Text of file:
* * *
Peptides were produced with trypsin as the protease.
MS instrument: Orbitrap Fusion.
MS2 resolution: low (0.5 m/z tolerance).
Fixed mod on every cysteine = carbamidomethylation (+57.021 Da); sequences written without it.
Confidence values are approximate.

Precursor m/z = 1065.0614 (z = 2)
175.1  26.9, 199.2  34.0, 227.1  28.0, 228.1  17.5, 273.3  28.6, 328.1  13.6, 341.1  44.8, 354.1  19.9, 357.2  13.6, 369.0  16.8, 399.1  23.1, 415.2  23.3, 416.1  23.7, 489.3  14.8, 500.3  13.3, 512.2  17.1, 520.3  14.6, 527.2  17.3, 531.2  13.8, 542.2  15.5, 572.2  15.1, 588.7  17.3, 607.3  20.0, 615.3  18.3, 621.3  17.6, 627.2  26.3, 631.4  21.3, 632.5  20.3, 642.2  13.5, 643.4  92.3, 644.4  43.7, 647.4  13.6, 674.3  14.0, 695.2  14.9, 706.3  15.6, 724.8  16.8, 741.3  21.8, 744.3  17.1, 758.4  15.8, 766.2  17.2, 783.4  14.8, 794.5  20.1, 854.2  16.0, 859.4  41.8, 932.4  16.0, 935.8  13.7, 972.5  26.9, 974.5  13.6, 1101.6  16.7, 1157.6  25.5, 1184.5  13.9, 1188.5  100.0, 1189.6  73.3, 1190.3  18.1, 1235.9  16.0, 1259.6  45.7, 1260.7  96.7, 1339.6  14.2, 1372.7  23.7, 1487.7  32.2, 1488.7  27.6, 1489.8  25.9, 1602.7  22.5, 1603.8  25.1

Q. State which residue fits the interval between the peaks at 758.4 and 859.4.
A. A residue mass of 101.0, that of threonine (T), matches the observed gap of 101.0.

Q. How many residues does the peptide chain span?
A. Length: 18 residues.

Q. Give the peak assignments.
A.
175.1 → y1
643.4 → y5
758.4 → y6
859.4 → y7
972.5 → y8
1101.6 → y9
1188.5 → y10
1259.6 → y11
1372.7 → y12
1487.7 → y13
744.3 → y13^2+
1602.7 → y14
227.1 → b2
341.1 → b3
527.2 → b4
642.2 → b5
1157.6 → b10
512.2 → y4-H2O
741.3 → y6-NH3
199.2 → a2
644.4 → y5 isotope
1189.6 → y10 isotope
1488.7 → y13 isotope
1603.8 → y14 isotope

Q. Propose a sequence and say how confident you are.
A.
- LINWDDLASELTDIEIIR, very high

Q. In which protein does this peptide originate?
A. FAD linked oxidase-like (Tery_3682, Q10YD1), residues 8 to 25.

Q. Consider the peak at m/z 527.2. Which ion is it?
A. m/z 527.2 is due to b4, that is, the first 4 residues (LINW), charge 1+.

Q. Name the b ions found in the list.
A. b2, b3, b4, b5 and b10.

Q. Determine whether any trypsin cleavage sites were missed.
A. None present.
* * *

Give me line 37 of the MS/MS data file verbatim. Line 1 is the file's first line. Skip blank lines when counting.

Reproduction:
1603.8 → y14 isotope